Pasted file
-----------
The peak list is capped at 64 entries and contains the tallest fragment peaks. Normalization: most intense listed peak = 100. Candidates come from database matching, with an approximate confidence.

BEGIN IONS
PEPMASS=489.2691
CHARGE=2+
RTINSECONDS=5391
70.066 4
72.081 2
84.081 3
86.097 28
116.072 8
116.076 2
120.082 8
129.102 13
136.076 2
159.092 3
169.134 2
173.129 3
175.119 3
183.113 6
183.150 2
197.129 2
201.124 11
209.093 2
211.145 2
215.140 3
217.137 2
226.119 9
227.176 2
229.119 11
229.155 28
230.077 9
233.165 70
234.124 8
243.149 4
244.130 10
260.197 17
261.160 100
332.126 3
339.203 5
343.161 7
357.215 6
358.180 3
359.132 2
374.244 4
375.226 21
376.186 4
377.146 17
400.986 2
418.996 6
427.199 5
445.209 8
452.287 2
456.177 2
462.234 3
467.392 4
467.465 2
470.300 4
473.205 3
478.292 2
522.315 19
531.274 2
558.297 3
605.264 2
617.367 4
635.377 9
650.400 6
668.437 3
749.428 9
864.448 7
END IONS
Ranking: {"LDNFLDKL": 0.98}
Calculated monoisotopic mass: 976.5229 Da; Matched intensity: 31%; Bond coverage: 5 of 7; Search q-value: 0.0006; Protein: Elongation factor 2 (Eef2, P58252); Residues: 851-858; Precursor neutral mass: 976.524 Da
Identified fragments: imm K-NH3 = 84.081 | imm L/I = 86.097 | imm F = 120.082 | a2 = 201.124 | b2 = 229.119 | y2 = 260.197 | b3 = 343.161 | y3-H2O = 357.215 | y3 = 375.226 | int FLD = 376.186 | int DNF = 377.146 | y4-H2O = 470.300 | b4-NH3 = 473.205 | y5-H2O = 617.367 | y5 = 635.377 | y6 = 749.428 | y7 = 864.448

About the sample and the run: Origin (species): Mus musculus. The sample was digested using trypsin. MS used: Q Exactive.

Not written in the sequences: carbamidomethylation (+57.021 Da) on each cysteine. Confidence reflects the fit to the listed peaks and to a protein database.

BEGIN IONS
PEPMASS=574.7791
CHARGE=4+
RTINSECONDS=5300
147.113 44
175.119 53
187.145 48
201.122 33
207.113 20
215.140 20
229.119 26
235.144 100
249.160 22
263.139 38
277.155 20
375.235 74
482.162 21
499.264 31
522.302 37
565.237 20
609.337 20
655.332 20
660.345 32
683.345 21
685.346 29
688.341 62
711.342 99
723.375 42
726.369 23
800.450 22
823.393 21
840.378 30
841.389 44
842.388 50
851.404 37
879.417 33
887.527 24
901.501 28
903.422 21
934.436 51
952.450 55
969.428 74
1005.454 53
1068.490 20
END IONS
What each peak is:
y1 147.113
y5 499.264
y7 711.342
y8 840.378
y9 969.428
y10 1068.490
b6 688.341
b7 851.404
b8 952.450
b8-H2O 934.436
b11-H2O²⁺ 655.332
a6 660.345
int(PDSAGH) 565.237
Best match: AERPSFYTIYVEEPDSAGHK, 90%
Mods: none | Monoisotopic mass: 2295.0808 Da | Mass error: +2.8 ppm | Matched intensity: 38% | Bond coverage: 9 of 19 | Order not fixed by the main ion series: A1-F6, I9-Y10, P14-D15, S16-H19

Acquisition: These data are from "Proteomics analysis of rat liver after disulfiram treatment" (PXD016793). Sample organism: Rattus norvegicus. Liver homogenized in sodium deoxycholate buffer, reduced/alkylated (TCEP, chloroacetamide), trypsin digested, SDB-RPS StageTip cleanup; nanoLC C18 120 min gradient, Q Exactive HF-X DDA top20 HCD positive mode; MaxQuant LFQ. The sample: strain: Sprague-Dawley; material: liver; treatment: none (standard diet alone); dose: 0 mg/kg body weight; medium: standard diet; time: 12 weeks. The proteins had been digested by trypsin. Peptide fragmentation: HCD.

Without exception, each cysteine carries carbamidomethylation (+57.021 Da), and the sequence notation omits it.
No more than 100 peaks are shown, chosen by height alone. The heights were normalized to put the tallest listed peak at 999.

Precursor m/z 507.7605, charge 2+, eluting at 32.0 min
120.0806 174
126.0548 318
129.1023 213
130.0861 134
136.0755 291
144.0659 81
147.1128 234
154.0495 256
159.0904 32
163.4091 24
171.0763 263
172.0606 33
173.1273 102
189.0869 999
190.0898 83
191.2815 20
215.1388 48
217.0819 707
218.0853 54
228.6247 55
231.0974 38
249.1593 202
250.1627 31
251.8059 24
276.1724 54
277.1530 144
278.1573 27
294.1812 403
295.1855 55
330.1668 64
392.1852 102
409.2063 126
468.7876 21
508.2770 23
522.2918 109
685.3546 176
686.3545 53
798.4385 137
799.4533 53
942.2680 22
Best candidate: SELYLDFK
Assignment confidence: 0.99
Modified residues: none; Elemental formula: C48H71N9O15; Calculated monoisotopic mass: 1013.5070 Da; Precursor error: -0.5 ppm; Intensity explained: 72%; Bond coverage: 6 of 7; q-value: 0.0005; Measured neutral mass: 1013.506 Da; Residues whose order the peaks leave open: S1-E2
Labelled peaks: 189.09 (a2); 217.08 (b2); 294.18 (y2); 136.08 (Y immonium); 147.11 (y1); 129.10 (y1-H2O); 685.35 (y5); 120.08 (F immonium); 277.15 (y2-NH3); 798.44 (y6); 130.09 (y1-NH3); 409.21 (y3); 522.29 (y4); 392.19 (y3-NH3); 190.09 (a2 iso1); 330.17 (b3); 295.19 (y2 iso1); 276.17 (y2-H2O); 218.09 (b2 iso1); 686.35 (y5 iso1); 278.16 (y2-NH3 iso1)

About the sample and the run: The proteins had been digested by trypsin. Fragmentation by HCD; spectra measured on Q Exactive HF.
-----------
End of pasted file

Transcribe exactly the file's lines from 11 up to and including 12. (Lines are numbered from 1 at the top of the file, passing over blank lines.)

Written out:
116.076 2
120.082 8